A collection of evaluated research sources related to King’s first novel, Carrie. St. Norbert College students in ENGL 150 Introduction to Literary Studies found and evaluated these sources in Spring 2021.
Claire Buser reviews Victoria Madden’s “We Found the Witch, May We Burn Her?: Suburban Gothic, Witch-Hunting,and Anxiety-Induced Conformity in Stephen King’s Carrie,” from Journal of American Culture, vol. 40, no. 1, 1 Mar. 2017, pp. 7–20., doi:10.1111/jacc.12675.
Anna Claerbaut reviews two readings of Stephen King’s work: James Egan’s “Apocalypticism in the Fiction of Stephen King” from Extrapolation, vol. 25, no. 3, Fall 1984, pp. 214–227, and Zachary Sheldon’s “America’s Dark Theologian: The Religious Imagination of Stephen King,” from the Journal of Communication & Religion, vol. 43, no. 2, Summer 2020, pp. 91–93.
Elizabeth Lesatz evaluates a book review by Conor Kinney, “Stephen King’s IT: Child Violence in the Horror Genre,” Children’s Legal Rights Journal, vol. 40, no. 1, 2020, pp. 59–64, and an editorial by Donald R. Morse, “The Evidence for Psychokinesis,” in the Journal of Spirituality & Paranormal Studies, vol. 34, no. 3, July 2011, pp. 121–123.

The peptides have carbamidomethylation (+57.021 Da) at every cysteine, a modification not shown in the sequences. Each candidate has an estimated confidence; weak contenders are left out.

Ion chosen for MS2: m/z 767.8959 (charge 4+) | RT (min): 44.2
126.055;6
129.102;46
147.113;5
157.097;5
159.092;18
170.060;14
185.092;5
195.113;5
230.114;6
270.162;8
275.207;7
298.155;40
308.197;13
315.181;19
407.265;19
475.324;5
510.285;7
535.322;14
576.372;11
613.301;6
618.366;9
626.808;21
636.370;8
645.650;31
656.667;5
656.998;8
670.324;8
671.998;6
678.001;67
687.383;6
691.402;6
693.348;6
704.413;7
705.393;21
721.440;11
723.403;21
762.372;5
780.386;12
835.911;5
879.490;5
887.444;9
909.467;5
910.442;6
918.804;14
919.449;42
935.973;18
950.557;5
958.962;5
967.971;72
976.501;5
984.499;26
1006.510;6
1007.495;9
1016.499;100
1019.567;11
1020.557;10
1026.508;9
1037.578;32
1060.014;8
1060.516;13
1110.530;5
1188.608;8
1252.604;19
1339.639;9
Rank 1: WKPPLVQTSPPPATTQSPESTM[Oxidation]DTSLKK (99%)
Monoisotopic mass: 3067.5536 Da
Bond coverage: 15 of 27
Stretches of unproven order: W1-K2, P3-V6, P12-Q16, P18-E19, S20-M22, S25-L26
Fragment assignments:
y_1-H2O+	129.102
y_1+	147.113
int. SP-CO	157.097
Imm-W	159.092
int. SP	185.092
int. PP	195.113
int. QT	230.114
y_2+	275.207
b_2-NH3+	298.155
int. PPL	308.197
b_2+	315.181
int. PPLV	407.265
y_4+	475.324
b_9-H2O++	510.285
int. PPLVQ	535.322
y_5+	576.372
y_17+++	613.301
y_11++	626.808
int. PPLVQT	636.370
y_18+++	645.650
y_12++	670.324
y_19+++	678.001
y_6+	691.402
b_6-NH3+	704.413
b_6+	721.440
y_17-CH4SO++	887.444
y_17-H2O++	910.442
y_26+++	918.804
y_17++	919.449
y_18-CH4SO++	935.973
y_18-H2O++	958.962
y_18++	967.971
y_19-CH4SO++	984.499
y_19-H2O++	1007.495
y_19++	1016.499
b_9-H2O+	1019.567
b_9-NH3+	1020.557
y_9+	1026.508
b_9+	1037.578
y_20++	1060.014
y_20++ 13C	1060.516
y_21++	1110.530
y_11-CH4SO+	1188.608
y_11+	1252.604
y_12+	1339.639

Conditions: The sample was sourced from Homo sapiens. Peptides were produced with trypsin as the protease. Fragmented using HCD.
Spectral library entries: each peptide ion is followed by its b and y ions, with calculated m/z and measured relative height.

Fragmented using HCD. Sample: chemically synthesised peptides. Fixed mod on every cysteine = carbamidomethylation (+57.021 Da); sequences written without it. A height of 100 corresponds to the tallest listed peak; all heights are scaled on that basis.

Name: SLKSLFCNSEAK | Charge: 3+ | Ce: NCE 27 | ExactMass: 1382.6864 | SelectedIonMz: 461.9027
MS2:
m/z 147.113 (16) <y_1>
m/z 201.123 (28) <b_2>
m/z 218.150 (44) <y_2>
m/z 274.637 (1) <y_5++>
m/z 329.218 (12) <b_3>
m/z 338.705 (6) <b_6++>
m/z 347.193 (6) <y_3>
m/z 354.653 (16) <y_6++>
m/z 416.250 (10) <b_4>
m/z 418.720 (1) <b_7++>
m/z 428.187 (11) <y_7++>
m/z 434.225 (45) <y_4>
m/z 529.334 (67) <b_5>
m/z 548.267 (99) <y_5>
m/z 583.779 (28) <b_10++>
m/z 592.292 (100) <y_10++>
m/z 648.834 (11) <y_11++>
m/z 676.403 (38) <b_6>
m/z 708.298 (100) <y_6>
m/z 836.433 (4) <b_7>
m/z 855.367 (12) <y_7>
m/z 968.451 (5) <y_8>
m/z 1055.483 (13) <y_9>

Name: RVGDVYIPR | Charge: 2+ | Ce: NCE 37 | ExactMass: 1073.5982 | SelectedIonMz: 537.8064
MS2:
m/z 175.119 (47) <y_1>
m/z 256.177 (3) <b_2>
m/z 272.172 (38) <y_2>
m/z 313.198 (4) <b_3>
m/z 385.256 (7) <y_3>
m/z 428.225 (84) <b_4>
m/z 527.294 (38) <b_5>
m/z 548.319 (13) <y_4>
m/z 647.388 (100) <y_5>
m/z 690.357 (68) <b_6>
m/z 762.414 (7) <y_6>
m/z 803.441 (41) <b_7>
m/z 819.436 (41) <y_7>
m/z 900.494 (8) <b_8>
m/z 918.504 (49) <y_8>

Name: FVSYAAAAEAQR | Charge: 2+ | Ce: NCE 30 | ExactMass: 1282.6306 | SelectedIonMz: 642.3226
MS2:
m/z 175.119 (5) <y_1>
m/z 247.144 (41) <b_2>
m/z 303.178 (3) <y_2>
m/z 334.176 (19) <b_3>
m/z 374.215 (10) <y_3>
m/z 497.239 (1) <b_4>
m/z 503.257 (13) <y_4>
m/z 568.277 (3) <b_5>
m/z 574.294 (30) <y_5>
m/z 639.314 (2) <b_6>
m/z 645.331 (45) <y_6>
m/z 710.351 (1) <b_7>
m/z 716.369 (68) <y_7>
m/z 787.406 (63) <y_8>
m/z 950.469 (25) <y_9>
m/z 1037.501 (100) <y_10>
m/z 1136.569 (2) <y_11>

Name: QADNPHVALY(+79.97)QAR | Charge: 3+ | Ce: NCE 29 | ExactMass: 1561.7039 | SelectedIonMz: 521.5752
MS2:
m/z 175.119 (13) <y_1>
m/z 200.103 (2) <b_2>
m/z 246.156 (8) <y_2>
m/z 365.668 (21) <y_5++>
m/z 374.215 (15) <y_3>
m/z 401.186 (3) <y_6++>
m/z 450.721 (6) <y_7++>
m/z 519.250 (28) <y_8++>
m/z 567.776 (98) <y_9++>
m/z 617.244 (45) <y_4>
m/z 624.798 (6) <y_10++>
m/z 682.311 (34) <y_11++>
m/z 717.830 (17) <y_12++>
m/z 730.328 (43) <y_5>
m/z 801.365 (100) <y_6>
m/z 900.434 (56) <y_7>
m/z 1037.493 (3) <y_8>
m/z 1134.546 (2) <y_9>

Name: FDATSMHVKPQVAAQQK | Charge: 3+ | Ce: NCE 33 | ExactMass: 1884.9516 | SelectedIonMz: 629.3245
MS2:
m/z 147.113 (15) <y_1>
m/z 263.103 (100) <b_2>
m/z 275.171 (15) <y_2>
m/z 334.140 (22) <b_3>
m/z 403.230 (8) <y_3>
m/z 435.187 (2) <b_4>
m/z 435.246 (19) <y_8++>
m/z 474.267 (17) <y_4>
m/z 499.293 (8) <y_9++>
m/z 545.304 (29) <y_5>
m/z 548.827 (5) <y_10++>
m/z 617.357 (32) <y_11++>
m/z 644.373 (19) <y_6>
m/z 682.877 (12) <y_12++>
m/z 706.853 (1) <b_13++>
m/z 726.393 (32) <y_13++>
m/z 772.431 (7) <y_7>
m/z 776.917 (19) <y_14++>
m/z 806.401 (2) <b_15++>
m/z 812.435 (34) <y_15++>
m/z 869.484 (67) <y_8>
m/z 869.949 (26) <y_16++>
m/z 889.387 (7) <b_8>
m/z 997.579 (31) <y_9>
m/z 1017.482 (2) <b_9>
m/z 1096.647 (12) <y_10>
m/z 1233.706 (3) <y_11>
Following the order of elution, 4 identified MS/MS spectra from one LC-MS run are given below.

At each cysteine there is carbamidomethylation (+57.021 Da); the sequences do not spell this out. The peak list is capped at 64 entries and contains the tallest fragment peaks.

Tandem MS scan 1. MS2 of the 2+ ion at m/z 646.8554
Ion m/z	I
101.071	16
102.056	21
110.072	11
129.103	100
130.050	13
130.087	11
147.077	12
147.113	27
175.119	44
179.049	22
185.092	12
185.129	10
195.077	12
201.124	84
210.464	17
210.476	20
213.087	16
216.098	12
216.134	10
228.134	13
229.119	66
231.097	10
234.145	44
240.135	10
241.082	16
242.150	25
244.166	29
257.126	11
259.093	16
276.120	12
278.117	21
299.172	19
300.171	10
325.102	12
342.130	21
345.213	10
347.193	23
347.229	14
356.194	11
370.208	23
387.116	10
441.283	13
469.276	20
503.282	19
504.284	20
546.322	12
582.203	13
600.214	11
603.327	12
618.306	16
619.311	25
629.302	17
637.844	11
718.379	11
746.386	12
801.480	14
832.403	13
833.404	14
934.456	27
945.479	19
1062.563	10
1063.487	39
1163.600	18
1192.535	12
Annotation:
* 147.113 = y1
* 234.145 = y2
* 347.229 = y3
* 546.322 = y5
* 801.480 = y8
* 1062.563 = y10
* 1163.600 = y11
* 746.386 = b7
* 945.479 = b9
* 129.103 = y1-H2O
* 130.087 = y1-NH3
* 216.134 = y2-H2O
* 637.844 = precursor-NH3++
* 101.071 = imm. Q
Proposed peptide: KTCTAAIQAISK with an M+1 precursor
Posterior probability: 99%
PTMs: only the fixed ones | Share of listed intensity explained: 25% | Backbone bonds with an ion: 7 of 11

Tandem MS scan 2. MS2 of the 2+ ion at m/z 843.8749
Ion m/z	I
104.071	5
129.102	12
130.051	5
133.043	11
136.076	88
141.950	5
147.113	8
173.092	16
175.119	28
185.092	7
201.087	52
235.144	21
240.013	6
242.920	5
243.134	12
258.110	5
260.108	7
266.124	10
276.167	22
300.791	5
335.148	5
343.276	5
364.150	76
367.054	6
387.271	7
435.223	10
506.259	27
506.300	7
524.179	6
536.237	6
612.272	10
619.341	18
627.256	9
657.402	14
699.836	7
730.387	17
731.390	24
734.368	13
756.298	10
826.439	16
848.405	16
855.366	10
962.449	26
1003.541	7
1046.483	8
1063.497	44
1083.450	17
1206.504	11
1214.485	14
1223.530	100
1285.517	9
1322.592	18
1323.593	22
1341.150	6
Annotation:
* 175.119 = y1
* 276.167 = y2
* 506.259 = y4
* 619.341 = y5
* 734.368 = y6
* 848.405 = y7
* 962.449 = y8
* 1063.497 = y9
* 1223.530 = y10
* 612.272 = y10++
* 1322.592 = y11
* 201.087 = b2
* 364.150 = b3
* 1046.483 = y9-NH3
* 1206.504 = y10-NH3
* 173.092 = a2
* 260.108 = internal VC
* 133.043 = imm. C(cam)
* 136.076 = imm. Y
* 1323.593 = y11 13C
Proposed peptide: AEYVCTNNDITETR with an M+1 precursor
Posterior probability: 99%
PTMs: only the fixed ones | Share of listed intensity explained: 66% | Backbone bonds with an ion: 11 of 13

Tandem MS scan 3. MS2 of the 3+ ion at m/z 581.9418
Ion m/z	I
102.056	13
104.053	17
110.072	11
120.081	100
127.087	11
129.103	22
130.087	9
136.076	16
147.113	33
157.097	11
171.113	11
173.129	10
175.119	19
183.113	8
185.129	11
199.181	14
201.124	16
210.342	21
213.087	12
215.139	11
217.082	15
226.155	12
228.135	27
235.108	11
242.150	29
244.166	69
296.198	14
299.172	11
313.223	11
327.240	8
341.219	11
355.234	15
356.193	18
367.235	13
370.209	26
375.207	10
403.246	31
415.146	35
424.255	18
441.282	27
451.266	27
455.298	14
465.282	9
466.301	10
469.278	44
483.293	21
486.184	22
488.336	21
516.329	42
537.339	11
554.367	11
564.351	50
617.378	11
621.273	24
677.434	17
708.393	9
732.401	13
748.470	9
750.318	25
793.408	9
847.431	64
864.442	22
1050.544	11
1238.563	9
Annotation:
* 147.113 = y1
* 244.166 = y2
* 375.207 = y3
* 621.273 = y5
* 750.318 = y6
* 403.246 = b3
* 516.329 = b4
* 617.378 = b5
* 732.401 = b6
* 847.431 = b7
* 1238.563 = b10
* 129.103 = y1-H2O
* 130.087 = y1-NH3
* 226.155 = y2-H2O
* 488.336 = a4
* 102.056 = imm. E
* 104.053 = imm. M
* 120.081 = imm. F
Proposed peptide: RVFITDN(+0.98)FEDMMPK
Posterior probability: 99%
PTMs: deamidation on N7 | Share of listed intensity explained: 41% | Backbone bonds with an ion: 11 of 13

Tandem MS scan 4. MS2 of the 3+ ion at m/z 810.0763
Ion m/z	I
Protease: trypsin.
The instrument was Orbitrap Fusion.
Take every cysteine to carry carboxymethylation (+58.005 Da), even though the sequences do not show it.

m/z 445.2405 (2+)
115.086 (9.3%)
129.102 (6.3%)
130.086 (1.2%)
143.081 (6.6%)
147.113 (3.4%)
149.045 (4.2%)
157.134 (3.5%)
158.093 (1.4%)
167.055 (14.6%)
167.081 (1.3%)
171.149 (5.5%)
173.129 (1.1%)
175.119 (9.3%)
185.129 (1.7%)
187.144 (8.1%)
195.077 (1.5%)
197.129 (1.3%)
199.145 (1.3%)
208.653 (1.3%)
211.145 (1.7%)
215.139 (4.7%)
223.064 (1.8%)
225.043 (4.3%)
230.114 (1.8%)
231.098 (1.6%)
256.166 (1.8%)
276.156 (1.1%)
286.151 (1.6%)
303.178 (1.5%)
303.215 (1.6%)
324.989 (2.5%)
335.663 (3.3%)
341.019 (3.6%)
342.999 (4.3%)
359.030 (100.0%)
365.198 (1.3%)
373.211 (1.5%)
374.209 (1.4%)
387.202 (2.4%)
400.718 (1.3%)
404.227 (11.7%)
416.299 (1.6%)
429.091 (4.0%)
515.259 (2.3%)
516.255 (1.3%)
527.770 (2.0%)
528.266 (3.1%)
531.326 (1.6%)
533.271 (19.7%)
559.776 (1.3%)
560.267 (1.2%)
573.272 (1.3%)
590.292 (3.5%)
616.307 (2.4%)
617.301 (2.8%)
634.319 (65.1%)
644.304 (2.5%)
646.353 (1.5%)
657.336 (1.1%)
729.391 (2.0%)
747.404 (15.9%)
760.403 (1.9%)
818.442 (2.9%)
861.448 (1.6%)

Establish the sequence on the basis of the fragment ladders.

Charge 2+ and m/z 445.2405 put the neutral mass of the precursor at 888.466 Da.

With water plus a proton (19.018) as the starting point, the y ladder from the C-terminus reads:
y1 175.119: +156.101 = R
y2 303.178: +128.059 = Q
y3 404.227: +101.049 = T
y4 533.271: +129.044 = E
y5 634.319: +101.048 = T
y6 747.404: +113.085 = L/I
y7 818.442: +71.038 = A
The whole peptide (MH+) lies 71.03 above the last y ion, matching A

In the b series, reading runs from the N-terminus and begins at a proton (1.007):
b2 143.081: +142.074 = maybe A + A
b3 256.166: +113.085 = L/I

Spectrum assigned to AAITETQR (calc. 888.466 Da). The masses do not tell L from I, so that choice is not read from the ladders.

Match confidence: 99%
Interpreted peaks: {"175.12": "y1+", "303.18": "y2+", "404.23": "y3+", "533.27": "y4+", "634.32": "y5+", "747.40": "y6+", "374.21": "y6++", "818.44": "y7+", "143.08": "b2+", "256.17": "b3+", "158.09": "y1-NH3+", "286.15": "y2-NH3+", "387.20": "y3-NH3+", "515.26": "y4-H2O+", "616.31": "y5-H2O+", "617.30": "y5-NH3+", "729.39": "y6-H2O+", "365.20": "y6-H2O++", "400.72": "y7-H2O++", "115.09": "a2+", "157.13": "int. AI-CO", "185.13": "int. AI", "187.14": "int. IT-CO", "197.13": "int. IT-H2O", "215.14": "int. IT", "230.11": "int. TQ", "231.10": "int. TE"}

Elaine Schumacher explores the introduction and first chapter to Rachel Simmon’s study of girl on girl aggression, Odd Girl Out.
Deiondra Wussow reviews Erica Dymond’s close-reading of King’s Carrie, “An Examination of the Use of Gendered Language in Stephen King’s Carrie.” Explicator. 2013; vol. 71, no. 2, pp. 94-98.
Josie Tolzman presents Apollo Sevant’s 2018 TED Talk, “How We Can Reduce Bullying, School Shootings, and Violence.”